Tuesday, November 17, 2015

Weeding out violent extremism Message from UNESCO Chair Education Commission Attacks in Paris

(l-r)Chair, UNESCO Education Commission, Dr Kris Rampersad  consults with
Commission Secretary Head of Education Section at UNESCO Borhene Chakroun
at UNESCO 38th General Conference, Paris, France
Education towards building a culture of peace in our societies

Immediate implementation of the UNESCO Education Agenda to 2030 which includes measures to weed out violent extremism both inside and out formal school arenas becomes more imperative than ever.
The time is now for public officials, politicians, academics, media, the private sector and civil society to come together in solidarity and consolidate to impact the environment of extremism which devastated Paris.
My sympathies and heartfelt condolences go out to the French people and indeed all in our global communities who have been rocked by the violence in Paris and in which I was myself caught over the past few days.
The effects of violent extremism we have all witnessed in Paris these past few days show none of us are immune and signals more than ever the relevance and significance of the work of our Commissions and our efforts through UNESCO and otherwise of reaching into its root causes to grow a culture of peace both inside and outside of schools.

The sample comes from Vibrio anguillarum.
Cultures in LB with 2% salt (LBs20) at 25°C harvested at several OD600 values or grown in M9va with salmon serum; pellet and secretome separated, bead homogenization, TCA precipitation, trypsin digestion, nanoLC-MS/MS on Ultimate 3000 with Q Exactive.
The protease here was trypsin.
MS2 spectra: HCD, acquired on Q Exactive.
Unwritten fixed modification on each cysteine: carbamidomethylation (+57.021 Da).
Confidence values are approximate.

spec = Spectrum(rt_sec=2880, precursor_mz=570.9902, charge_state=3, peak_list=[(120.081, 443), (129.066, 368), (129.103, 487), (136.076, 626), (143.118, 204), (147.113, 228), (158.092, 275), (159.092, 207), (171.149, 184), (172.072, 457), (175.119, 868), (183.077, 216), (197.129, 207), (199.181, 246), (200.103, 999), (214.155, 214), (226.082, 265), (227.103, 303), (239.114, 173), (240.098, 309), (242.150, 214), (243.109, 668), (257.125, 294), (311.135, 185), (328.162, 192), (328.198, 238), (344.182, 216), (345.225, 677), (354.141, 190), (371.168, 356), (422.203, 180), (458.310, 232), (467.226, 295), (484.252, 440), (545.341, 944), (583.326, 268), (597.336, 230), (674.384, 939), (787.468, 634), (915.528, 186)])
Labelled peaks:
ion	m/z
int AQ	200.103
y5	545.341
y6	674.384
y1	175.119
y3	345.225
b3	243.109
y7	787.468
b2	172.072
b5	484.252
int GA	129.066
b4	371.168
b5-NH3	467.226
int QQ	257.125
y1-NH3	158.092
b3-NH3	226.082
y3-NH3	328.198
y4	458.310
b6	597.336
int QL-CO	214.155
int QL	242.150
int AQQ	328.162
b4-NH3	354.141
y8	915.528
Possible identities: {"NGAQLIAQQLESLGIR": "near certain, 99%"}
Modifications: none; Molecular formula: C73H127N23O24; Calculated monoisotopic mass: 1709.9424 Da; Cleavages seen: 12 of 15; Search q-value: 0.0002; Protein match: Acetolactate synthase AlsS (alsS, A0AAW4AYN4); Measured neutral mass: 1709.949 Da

More than ever we see the need for public officials, politicians, academics, the media, the private sector and civil society to consolidate and band together against hate, discrimination, prejudice at local, national levels that feed and lead to violent extremism. The time has passed for rhetoric and postering and for more specific action and leadership by example, for role models to youths in schools and communities.
We know the powerful educational influences of the informal arenas of culture, information and social spaces as communities, places of worship, homes and families.
In addition to focussing on reform and revisioning the education programmes, budgets, systems and structures, is the need to engage the equally powerful formal and informal systems of the families, homes, communities and social relations at national and global levels. The Education Commission commands the largest share of UNESCO’s programme budgets and premiere programme focus among UNESCO’s aligned functions in Culture, Human and Social Sciences, Science, and Information and Communication.
It is not business as usual.SDG4 as a central mandate of UNESCO as the lead UN agency for Education, to “Ensure inclusive and equitable quality education and promote lifelong learning opportunities for all”
We must nurture generations who can rise above prejudice and discrimination whether it is at political, social or economic levels that are responsible for so much of the social strife that occupies UNESCO’s attention today.
The new Education agenda mandates us to recognise that most of learning occurs not inside a classroom wall, but outside: not within school hours but outside on the streets, in communities, in religious institutions, in families, among gangs and peers as my friends from the UNESCO Youth Forum can testify.
The purpose of our education agenda is not just to form or inform, but also to remake, reform and transform; to break down the barriers of prejudice, discrimination, and conflict to respect the natural human rights as citizens and as global beings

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